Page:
Trust Who?

by Ed Meyer

posted on January 20, 2009 in News | No Comments >>

The Hinsdale Greyhound Park’s president and chief executive is denying that he ever told state gambling regulators that bettors would be paid if the track went bankrupt and closed its doors.

The track filed for Chapter 7 bankruptcy last month, leaving hundreds of bettors across the country at risk of losing a half-million dollars they had in wagering accounts.

The Hinsdale Greyhound Racing Association, which owns the track, does not have the assets to fully reimburse these bettors, Chief Executive Joseph E. Sullivan III said Friday during a creditors meeting in Manchester.

Sullivan also provided details about the transfer of the property the track sits on, to a holding company he manages and his pending land deal with Wal-Mart.

The N.H. Racing and Charitable Gaming Commission asked the state Attorney General’s Office last week to determine whether Sullivan did anything illegal when he filed for bankruptcy.

Commission Chairman Timothy J. Connors said Sullivan promised bettors would be paid, and then kept quiet about the bankruptcy so they wouldn’t try to withdraw their accounts.

Connors is adamant that he and his fellow commissioners heard Sullivan make assurances during several meetings that bettors would be protected.

“I’m kind of shocked that Joe would make that kind of statement. I personally will attest that he said that (he would repay the bettors) on more than one occasion. The other commissioners also feel strongly the same way,” Connors said in a telephone interview with The Sentinel after the creditors meeting.

Sullivan’s promises were verbal and made during nonpublic commission meetings that were not recorded, Connors said. The meetings were private because the track’s finances were being discussed, he said.

Sullivan said during the creditors meeting that he would have told bettors the track was going bankrupt, but they never asked. He acknowledged that bettors lacked sufficient knowledge about the track’s finances to inquire about its future.

Andrew Beyer, who writes a horse racing column for The Washington Post, could lose more than $20,000 in Hinsdale’s bankruptcy. Beyer and 11 of Hinsdale’s largest betting account holders have hired Manchester attorney Jennifer Rood in an attempt to collect what they’re owed.

“It certainly feels like a fraudulent criminal enterprise,” Beyer said. “At what point did Hinsdale say, ‘This money is ours, we’re entitled to take it’?”

The majority of Hinsdale’s bettors placed wagers on races over the telephone. Some never stepped foot on the track.

Bettors who spoke with The Sentinel said they thought they were depositing their gambling funds directly into accounts they held at the track.

They were wrong.

When any bettor sent the track a check or made a cash deposit, the funds would show up electronically in their wagering account.

But the money was actually deposited into the track’s general fund. This fund was used to pay for any track expenses, from dog food to the electric bill to payroll, according to Sullivan.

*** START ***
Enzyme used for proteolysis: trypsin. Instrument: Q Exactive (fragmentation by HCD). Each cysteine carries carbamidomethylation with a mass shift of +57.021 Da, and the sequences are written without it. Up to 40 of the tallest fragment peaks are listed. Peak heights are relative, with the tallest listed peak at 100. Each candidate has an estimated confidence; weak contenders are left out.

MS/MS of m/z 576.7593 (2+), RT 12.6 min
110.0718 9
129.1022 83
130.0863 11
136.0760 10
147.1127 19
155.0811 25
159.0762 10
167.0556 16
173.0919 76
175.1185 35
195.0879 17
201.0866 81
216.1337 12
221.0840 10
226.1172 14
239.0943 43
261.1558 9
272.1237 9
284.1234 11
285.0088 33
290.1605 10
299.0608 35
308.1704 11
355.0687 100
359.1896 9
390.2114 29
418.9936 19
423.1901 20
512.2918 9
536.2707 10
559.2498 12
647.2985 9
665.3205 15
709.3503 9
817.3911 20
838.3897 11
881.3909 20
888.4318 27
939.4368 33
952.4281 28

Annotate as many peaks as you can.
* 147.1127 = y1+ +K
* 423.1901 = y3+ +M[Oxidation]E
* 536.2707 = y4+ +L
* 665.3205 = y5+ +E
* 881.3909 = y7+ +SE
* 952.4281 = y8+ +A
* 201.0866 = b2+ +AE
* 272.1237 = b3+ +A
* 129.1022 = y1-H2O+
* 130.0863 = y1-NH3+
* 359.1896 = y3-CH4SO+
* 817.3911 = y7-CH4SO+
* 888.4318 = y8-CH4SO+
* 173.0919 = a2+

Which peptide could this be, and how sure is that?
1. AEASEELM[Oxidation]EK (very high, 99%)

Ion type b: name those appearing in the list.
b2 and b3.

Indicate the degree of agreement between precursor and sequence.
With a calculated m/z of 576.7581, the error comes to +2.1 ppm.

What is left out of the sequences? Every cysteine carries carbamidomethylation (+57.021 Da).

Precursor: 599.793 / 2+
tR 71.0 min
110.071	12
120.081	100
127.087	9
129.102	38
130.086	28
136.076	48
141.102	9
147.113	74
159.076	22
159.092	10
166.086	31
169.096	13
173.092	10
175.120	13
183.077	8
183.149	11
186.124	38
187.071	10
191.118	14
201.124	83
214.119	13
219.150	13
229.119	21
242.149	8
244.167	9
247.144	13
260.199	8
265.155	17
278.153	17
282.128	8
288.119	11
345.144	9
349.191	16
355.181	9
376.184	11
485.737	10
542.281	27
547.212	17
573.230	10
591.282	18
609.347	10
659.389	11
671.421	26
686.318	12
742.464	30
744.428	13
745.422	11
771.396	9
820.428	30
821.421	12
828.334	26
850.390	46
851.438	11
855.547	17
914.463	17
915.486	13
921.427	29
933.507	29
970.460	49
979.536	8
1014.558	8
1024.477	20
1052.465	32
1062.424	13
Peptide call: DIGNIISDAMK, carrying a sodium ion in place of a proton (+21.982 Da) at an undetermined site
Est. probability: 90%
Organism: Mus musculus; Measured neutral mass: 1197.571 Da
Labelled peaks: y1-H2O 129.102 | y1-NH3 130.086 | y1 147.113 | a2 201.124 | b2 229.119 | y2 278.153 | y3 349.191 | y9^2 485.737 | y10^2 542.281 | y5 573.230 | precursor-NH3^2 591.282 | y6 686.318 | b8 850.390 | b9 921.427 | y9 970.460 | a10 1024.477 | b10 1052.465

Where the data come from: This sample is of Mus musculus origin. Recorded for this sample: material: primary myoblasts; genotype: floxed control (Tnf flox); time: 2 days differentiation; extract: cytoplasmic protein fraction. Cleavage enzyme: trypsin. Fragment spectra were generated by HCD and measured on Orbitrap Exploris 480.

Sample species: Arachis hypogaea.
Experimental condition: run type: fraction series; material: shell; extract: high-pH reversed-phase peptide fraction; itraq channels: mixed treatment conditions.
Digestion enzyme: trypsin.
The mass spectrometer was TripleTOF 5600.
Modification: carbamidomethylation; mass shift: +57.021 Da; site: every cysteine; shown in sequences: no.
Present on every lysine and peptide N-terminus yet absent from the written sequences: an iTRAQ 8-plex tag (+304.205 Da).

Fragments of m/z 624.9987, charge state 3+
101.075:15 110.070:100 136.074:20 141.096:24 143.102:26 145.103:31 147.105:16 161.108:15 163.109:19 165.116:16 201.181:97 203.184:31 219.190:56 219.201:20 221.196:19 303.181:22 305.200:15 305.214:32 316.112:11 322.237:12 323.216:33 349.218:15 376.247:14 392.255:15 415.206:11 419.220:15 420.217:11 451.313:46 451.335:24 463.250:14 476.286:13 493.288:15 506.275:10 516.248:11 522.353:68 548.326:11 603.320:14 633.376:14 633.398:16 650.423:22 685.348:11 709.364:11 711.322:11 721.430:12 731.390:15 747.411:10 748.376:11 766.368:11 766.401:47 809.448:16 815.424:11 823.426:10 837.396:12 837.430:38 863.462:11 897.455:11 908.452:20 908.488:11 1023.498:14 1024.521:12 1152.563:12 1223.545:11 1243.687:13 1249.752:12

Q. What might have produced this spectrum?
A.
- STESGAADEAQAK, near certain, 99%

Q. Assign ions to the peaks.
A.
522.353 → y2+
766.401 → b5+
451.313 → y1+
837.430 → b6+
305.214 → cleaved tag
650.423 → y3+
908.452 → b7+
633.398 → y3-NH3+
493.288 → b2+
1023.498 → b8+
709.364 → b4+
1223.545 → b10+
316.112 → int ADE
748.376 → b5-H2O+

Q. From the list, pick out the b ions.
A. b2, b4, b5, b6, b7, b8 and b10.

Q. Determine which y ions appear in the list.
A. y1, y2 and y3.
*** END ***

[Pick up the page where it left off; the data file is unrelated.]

“All of the money was swirling around all of the time,” he said.

The track’s profits were plummeting in the years preceding the bankruptcy. It pulled in $5.9 million in revenue through Dec. 16, the day after its bankruptcy filing, a decline of $2.6 million compared with the same period last year.

The state gambling commission knew Hinsdale was having financial hardships, and began sending auditors to the track on a weekly basis in the months leading to the bankruptcy, according to Connors. He refused to explain why the commission did not pull the track’s pari-mutuel license before it went bankrupt.

In November 2007, Sullivan sold the track’s land and buildings to Hinsdale Real Estate Development LLC, a holding company, for $3.3 million, according to bankruptcy filings.

Sullivan and Carl Thomas, owner of Spofford-based Carl Thomas Construction Corporation, are the principals of the holding company.

The transfer allowed Sullivan to obtain a $1 million loan on the holding company from TD Banknorth and use it as a cash infusion for the struggling track, Sullivan said. The bank had refused to lend the money to the track, he said.

Thomas also bought the track’s mortgage for $2 million, Sullivan said. The track was paying $20,000 a month to the holding company for its debt on the mortgage, he said.

In the year before the track went bankrupt, Sullivan said his salary was $225,000.

Sullivan also borrowed a total of $650,000 from the track while he was its CEO. He refused to say where that money went.

Wal-Mart is looking to purchase 22 acres of land from Sullivan’s holding company for $2.1 million. Sullivan said the deal is expected to be finalized by mid-year.

The track still owns about 80 acres of land that may be liquidated to repay creditors. So far, one of the track’s accountants has collected $60,000 that will go to the bettors and non-betting creditors. The track owes a total of $1.7 million.

The track’s bankruptcy attorney has said that bettors might receive 10 to 25 cents on the dollar, if they are ever reimbursed.

A bankruptcy judge will decide who gets paid and how much. The case is expected to be hung up in court for at least a year.